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The resulting decrease in p H can decrease calcification in marine organisms.A potential problem for fish hearing, which relies on a calcium carbonate structure in the inner ear (called an otolith).Fish usually hear best within the 30-1000Hz range with some species that can detect up to 5000Hz and other very exceptional species that are sensitive to infrasound or ultrasound (for comparison, people can generally hear between 20 to 20,000Hz, though are most sensitive to waterborne sounds between about 400 to 2,000Hz). Photo source: One example of how fish use sound, is to attract and find mates.Left: The inner ear with three semicircular canals and three otolith organs. Male midshipman fish, for example, sing to attract females; serenading females to come from afar to drop their eggs in the male’s nest.This is an important result as disruptions to these auditory cues could inhibit nighttime migrations of juvenile fish to those more protective reef habitats.Four main domains of research described by Slabbekoorn et al. The noise in our aquatic environments has changed over the last century as more and more people are using motorized boats in coastal areas, and with increased coastal development, oil and gas exploration, and shipping.It is important that we understand how human activities, both in obvious and unexpected ways, impact the ability of fish to reproduce and survive to maintain healthy fisheries as well as protect our aquatic ecosystems. In: Hearing and hormones Eds: Bass AH, Sisneros JA, Popper AN, Fay RR. doi:10.1073/pnas.1301365110Reimer T, Dempster T, Warren-Myers F, Jensen AJ, Swearer SE. High prevalence of vaterite in sagittal otoliths causes hearing impairment in farmed fish.Nature.com: Scientific Reports DOI: 10.1038/srep25249Slabbekoorn H, Bouton N, van Opzeeland I, Coers A, ten Cate C, Popper AN. A noisy spring: the impact of globally rising underwater sound levels on fish.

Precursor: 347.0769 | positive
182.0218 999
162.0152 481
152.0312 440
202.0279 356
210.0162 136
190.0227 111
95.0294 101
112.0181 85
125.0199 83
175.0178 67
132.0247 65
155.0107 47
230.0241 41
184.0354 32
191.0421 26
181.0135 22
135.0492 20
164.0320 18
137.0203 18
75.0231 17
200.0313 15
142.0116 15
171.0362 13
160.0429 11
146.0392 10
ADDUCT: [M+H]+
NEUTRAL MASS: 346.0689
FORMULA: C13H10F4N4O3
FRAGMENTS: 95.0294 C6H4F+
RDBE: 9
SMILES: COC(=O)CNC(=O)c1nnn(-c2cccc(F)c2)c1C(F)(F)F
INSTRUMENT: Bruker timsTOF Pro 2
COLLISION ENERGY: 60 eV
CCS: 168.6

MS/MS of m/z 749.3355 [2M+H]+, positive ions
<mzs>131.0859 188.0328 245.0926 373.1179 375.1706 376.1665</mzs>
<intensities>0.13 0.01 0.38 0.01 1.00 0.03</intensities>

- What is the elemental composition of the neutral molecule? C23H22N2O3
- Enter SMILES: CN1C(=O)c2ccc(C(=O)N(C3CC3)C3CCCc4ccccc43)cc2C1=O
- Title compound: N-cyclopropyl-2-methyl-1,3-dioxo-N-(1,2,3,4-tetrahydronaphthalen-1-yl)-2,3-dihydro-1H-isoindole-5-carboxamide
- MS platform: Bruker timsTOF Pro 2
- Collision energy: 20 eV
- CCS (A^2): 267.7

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Another example of how fish use sound comes from a study that used sounds recorded from different habitat types to see how juvenile fish responded.
They found juvenile fish used sounds from particular habitats to orient and guide nighttime movements to desired reef habitats.
Unexpectedly, another impact on fish hearing may be fish farming.
Otoliths are normally composed of aragonite (a stable calcium carbonate mineral) with the rare occurrence of vaterite instead (a less stable form of calcium carbonate) in wild fish.
Mysteriously, only fertile females respond to these songs.